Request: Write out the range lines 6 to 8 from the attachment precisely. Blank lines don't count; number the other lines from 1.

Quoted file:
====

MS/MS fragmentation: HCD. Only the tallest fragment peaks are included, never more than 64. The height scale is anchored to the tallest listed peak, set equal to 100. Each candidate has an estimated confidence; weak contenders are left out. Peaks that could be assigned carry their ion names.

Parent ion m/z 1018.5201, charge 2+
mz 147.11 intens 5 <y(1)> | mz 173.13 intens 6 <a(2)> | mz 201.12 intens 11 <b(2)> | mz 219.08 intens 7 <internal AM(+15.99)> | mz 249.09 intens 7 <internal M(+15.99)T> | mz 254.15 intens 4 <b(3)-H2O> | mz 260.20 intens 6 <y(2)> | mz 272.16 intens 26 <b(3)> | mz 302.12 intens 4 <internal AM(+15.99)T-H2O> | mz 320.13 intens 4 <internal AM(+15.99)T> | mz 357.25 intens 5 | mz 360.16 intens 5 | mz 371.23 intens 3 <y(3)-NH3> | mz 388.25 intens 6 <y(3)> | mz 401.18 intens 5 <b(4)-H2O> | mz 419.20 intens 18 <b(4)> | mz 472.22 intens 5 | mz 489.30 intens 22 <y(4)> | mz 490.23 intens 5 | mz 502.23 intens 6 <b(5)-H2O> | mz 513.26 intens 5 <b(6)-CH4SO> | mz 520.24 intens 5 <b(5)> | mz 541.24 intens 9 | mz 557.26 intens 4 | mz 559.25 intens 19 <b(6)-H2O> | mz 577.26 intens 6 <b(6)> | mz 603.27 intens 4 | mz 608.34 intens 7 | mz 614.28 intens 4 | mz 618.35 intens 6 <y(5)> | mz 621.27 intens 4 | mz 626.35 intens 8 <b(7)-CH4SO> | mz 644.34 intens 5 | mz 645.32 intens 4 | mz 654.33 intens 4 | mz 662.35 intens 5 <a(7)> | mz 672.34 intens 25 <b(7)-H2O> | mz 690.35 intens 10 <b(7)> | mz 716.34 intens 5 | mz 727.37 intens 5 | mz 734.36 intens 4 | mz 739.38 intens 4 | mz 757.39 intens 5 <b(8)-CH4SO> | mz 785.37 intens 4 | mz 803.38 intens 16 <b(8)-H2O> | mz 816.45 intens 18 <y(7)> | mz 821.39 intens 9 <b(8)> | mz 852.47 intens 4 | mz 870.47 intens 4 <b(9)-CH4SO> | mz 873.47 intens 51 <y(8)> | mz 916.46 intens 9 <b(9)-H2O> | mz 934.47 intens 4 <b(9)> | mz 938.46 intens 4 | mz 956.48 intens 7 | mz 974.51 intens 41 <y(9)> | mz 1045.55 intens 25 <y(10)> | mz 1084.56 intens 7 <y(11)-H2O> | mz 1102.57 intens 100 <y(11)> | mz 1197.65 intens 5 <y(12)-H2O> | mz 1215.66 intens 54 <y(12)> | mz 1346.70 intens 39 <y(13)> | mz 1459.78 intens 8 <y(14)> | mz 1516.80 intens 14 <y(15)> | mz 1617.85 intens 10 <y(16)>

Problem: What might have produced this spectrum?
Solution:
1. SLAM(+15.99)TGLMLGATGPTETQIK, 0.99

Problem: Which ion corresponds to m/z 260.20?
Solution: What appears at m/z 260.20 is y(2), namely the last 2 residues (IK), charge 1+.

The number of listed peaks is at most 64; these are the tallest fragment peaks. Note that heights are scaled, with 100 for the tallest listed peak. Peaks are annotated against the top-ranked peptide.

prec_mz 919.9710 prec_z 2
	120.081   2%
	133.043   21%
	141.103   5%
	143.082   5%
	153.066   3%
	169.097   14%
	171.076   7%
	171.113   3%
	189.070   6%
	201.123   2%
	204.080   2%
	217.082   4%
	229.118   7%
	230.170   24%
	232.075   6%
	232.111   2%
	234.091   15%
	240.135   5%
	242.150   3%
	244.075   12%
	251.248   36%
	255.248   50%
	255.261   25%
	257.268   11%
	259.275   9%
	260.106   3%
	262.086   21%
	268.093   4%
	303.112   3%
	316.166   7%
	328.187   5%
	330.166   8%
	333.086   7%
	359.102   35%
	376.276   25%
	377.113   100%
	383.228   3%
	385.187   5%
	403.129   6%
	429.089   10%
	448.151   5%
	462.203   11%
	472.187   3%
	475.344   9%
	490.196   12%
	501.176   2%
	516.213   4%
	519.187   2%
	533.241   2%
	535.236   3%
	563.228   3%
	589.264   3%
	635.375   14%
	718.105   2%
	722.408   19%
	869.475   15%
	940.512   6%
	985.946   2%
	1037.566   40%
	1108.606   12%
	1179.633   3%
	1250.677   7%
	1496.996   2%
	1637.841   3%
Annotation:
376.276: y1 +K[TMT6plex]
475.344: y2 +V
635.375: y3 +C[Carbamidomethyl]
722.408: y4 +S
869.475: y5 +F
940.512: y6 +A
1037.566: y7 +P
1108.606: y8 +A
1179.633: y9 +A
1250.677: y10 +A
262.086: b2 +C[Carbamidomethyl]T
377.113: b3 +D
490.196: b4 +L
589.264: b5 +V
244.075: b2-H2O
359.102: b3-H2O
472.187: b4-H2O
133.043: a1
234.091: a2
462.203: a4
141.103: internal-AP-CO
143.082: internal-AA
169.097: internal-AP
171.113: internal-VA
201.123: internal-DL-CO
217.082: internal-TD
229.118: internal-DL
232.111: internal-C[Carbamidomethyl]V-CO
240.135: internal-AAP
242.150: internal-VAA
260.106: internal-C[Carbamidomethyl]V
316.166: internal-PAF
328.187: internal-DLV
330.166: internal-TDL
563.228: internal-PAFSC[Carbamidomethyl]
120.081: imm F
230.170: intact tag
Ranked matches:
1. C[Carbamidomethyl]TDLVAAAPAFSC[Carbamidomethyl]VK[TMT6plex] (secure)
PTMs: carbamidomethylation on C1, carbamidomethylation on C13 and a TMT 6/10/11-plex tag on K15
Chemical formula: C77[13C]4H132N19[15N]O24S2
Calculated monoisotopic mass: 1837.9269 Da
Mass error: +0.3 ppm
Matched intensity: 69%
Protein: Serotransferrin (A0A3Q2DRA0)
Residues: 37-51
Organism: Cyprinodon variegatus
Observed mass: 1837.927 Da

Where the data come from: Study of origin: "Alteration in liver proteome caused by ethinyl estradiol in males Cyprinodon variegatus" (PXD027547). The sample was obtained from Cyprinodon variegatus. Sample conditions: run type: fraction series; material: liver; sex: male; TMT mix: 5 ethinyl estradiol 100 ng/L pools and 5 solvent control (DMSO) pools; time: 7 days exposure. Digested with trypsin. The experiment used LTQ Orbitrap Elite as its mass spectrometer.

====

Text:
1. SLAM(+15.99)TGLMLGATGPTETQIK, 0.99

Problem: Which ion corresponds to m/z 260.20?
Solution: What appears at m/z 260.20 is y(2), namely the last 2 residues (IK), charge 1+.